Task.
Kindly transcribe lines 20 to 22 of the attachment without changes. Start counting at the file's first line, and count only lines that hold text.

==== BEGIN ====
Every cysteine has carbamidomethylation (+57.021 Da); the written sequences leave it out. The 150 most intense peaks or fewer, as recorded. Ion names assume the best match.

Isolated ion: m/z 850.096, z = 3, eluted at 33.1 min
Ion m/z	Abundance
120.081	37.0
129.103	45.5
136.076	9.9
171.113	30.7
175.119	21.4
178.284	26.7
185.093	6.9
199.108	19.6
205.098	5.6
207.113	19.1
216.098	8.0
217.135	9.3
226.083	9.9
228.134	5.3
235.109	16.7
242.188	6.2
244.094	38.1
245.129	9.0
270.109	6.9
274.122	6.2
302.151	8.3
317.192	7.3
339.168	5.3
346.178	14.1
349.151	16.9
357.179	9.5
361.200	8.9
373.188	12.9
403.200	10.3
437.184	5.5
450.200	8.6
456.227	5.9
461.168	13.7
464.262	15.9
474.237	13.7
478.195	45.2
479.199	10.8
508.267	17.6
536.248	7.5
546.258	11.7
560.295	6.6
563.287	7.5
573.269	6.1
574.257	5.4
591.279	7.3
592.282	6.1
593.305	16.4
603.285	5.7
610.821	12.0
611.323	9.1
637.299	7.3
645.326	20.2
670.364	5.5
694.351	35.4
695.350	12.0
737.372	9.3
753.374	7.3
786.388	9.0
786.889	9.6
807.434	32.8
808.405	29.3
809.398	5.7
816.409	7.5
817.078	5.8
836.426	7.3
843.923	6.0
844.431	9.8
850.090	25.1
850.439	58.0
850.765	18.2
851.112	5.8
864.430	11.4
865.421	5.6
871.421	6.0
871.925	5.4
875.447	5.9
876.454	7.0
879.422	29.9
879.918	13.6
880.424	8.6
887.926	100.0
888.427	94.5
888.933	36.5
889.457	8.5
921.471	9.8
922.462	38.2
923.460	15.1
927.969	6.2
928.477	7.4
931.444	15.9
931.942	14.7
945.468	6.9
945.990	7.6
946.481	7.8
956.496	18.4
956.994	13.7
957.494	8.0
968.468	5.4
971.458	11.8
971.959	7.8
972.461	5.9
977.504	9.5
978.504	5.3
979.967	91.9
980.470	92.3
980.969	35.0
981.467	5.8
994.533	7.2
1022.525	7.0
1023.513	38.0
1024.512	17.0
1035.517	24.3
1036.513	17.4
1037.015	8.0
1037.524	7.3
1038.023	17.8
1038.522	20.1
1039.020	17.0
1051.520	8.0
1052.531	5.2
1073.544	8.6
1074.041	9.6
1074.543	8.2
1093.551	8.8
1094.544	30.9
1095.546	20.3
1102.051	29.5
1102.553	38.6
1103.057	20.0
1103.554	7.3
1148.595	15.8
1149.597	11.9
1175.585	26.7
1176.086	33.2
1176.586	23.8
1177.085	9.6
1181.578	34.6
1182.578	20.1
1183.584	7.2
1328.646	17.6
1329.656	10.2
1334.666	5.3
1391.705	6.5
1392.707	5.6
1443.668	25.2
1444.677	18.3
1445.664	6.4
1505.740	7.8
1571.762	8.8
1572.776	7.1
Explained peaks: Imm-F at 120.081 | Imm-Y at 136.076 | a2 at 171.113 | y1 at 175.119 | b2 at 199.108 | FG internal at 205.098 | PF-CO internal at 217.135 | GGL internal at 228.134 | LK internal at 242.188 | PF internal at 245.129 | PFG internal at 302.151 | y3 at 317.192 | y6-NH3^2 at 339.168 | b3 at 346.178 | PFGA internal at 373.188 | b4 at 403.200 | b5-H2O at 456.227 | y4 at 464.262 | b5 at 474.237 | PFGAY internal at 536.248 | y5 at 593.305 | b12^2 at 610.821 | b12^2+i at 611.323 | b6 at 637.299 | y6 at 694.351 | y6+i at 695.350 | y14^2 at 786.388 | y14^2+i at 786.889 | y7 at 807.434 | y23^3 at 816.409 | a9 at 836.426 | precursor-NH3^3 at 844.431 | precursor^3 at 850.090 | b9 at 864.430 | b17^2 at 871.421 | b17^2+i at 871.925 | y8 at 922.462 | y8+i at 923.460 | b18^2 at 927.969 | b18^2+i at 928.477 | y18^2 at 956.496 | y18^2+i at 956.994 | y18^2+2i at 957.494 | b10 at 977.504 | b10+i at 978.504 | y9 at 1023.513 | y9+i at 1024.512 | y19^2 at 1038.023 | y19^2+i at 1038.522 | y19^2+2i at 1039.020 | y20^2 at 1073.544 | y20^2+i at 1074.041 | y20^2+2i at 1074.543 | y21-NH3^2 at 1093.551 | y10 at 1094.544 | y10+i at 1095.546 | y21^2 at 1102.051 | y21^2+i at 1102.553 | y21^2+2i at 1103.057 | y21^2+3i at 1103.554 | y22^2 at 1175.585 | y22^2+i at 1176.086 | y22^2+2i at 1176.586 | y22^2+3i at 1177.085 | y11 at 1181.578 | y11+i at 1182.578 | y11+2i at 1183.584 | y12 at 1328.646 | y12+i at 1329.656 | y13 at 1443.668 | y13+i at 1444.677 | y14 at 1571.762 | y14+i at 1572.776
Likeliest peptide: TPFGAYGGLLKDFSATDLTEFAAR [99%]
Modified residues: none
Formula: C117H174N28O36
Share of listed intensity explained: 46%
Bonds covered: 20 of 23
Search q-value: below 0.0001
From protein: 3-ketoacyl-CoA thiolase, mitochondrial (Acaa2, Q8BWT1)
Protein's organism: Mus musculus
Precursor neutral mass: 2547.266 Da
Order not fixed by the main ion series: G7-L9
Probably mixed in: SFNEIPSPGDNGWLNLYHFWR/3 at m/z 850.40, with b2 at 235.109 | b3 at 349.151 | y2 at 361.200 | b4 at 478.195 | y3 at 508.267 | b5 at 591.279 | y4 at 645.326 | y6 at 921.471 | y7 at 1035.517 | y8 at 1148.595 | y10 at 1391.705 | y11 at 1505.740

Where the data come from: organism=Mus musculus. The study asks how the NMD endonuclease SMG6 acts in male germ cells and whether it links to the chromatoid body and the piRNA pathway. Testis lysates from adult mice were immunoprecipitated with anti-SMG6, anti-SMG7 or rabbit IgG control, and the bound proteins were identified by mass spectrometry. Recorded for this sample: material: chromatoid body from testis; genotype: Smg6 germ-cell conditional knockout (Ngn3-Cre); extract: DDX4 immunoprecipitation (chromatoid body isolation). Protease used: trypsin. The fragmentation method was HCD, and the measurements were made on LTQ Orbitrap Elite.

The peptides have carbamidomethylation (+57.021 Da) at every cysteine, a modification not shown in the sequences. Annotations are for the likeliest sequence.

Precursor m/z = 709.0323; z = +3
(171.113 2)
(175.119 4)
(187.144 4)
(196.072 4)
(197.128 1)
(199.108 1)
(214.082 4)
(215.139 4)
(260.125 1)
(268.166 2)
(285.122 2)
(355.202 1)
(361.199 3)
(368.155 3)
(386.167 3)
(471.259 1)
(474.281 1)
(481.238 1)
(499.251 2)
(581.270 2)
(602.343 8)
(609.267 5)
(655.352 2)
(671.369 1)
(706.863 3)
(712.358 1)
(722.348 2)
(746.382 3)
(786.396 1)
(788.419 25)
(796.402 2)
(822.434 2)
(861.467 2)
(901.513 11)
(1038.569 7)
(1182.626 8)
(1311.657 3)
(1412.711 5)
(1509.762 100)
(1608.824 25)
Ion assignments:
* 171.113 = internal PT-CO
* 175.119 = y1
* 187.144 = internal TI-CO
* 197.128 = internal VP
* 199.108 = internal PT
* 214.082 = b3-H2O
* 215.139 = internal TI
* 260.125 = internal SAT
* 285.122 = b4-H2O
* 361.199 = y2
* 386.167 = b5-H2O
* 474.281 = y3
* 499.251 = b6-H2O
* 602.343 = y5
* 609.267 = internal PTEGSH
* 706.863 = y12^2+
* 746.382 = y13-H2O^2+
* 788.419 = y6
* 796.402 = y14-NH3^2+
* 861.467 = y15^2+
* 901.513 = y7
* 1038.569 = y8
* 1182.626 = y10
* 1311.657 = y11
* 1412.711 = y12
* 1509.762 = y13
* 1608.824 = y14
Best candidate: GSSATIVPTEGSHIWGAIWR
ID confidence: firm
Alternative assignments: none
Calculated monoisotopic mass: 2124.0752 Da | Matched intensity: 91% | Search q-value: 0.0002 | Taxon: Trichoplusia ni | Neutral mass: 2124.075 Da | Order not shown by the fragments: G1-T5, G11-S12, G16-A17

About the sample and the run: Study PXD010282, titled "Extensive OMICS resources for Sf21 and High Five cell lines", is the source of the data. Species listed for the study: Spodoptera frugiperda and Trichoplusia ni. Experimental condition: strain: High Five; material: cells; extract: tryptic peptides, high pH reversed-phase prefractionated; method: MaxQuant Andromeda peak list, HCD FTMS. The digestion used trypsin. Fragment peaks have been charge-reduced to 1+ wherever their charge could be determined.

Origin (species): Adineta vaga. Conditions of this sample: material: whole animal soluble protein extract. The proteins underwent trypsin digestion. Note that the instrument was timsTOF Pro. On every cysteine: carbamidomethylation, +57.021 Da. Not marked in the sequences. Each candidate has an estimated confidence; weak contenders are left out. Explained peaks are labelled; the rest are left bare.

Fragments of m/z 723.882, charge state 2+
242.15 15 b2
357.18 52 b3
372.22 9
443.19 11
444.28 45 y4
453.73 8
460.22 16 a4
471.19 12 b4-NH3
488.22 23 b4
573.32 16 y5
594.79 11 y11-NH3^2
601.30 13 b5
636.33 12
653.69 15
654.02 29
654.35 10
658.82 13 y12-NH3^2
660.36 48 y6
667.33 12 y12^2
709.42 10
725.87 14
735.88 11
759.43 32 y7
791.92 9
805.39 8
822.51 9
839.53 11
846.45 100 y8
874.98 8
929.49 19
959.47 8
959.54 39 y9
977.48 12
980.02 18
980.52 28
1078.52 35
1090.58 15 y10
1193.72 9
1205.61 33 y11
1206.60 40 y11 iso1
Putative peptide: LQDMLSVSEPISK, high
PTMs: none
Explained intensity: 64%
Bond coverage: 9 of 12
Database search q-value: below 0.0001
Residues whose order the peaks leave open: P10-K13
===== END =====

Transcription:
244.094	38.1
245.129	9.0
270.109	6.9